To discuss how to responsibly conduct a Comparative Assessment/Decommissioning Options Assessment (CA/DOA) that is fit for purpose and is scientifically sound and robust, allowing for the study to be successfully validated by an external third party.
The most stringent International Best Practice Guidelines should be applied to all CAs. Decommissioning activity, internationally, is under public scrutiny and in many regions, in the very early stages of development. Application of industry proven approaches is essential to successful decommissioning planning.
Such documentation is important to demonstrate that the potential impacts (e.g. safety, social, environmental) that may arise from decommissioning activities have either been removed or are reduced to As Low As Reasonably Practicable (ALARP).
Statements and decisions made in the CA should be justifiable to scientifically sound supporting information. Contributing information shall include, but is not limited to, Quantitative Risk Assessments (QRAs) such as Potential Loss of Life, Individual Risk Per Annum and Fatal Accident Rate.
Good understanding of the condition of the facilities to be removed through asset integrity assessments and ROV inspection studies is essential. Furthermore, it is equally important that there is good understanding of the nature and condition of the seabed, from which the facilities, are to be removed. In addition to understanding what sensitive species may be present to properly inform management measures.
For environmentally sensitive cases or when Rigs to Reef is considered as an option, it is recommended that dedicated side studies are performed using industry proven techniques such as the Net Environmental Benefit Analysis (NEBA).
Once all the necessary documentation is gathered, the CA can take into consideration supporting information to appropriately inform the decommissioning options to be considered; the sub-criteria to be assessed and the rankings and weightings applied. It may be necessary to apply assumptions in lieu of the availability and/or transparency of data. Assumptions should be based on informed judgement and must be scientifically sound and justifiable to Project activities or to other similar activities conducted in a similar environment.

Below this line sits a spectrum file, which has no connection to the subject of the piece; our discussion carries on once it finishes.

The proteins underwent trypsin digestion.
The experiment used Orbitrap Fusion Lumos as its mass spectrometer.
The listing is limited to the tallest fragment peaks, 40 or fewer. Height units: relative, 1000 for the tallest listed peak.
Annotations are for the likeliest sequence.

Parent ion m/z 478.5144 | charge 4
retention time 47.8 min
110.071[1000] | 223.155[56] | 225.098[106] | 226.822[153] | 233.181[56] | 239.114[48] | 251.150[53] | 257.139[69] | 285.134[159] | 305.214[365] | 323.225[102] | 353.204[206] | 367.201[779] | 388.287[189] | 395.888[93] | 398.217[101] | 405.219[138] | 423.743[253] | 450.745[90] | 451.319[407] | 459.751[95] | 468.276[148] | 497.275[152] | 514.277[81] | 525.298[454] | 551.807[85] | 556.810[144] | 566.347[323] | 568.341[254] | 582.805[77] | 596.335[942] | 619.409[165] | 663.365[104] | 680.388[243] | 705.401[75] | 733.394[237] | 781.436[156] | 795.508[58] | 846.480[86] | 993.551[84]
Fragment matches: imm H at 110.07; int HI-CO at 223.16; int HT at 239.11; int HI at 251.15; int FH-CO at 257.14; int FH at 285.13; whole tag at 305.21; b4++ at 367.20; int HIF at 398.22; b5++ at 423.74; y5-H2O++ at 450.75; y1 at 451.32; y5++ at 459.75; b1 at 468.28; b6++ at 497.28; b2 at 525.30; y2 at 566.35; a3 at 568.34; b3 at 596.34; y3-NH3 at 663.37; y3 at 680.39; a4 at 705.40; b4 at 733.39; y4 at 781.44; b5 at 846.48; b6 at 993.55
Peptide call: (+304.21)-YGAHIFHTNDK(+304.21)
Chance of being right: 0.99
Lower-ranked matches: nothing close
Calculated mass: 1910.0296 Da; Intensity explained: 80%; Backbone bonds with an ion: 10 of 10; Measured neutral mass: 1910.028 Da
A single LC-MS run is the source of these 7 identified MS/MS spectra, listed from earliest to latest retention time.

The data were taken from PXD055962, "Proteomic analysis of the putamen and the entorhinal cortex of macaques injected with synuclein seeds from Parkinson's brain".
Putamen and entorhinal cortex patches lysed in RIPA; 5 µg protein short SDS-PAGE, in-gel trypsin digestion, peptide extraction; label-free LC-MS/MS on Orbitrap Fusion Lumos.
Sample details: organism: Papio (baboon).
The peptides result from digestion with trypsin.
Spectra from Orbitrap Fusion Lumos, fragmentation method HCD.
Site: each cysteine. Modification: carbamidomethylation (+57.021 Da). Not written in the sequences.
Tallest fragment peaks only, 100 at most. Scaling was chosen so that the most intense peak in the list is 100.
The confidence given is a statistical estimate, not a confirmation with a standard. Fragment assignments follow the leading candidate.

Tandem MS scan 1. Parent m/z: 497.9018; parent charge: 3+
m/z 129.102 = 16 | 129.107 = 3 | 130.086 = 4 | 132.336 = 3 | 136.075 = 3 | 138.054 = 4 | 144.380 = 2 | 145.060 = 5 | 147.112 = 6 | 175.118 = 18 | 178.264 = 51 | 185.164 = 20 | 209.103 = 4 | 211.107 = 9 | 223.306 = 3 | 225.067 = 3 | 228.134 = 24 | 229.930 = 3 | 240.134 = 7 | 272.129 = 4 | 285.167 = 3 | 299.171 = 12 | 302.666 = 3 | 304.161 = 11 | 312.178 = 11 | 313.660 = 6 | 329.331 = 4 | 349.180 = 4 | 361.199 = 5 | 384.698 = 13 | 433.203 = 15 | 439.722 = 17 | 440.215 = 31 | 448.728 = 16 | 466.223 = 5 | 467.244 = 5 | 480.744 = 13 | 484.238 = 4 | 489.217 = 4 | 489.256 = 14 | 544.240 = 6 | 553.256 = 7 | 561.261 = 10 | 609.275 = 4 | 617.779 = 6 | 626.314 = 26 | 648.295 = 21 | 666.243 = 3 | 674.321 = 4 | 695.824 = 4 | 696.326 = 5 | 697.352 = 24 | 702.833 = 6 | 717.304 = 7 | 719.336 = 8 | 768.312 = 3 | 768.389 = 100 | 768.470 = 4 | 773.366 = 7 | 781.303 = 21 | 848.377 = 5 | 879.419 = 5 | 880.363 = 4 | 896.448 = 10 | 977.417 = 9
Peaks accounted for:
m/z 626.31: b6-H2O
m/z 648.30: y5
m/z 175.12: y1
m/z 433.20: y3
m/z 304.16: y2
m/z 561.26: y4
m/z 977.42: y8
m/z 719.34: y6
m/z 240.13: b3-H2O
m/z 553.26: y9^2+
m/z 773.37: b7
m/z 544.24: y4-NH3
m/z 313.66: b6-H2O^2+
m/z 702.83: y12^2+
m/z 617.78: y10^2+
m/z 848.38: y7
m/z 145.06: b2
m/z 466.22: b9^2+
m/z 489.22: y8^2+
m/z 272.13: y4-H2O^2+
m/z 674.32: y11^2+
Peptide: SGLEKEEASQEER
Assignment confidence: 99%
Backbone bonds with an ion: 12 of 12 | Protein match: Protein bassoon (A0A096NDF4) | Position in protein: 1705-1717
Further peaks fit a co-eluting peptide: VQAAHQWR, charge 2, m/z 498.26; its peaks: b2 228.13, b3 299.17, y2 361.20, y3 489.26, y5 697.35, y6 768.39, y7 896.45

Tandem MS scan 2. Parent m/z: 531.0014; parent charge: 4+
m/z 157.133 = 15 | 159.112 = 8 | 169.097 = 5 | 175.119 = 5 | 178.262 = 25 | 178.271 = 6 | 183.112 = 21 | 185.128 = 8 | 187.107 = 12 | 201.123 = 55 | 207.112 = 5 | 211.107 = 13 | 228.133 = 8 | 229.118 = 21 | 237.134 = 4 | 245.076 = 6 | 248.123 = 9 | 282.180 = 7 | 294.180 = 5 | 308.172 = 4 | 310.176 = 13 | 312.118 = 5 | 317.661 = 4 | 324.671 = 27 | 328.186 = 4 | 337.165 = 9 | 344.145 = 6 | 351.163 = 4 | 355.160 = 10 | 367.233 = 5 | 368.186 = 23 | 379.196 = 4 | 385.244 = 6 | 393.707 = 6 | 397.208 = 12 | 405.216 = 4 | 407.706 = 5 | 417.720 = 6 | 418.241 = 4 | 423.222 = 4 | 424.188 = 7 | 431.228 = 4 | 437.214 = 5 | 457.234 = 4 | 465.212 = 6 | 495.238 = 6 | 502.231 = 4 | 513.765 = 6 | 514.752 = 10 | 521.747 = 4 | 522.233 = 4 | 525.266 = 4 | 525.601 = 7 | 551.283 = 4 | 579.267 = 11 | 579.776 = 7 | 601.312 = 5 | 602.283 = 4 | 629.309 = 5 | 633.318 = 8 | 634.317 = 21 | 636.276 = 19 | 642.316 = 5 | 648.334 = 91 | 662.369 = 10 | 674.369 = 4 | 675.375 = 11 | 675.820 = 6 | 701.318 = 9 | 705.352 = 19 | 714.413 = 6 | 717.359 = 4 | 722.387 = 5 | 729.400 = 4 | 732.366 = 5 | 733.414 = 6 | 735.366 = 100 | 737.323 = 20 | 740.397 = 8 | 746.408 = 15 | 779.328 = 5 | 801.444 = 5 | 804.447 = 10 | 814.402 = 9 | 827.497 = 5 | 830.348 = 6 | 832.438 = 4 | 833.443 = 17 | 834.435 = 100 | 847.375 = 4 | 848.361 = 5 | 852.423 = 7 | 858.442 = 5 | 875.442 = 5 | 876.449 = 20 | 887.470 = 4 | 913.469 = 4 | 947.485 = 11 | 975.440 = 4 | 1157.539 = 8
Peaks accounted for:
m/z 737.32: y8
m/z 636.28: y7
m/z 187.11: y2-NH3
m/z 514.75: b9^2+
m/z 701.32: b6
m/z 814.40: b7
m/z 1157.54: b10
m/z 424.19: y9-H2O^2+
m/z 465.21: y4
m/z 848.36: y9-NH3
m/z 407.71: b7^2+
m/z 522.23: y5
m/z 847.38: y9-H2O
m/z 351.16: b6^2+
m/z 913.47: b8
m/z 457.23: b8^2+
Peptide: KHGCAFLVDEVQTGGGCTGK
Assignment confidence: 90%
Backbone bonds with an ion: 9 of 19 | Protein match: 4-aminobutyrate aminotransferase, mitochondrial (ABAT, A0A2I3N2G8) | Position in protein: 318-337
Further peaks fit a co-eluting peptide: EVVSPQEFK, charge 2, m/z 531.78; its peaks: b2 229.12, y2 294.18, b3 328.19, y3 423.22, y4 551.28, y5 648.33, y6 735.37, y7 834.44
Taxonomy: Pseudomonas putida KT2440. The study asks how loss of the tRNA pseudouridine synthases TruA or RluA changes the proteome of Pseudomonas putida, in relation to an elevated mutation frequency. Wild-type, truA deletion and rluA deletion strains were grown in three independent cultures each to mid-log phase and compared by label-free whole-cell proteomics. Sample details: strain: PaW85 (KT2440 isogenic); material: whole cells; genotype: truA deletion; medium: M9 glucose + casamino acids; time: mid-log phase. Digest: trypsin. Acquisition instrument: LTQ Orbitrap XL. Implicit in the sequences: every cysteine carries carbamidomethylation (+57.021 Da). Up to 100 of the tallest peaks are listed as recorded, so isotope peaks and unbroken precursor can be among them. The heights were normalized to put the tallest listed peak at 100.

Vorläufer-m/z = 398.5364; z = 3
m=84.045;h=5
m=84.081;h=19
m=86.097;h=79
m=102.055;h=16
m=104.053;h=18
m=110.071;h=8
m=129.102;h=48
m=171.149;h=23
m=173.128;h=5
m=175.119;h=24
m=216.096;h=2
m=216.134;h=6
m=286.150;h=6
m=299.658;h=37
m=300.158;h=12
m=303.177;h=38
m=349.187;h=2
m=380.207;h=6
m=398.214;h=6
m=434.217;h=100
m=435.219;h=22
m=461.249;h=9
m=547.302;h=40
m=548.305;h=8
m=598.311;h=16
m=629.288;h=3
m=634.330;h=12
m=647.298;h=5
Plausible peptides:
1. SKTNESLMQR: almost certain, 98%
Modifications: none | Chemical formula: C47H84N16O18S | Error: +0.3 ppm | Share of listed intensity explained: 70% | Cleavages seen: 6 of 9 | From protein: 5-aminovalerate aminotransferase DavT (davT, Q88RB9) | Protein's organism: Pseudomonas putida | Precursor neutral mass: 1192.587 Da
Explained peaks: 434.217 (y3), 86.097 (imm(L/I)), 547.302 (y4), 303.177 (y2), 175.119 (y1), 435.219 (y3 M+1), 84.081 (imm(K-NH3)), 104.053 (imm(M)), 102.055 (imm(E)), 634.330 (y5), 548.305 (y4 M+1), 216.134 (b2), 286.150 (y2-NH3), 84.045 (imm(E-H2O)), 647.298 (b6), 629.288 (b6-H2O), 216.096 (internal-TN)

Strategic partnerships should be developed to ensure that the necessary skill sets and capabilities are available to appropriately conduct the CA. Impacts to Project cost, schedule and public perception are to note just a few of the consequences of an improperly applied assessment process.
A thorough and comprehensive approach to decommissioning planning and options assessment allows for the development of a Flagship Decommissioning Project. Careful consideration of international Best Practice procedures and the incorporation of scientifically sound supporting data, provides a demonstrably robust assessment process. In environments where national legislation and national experience is lacking, operators can look to other international examples of successfully and responsibly applied decommissioning programmes for guidance.
The Kinsale Head gas field offshore Ireland was discovered in 1971 and bought on stream in 1978. After 40 years of continuous gas production, a detailed plan for decommissioning of the field facilities is now being implemented.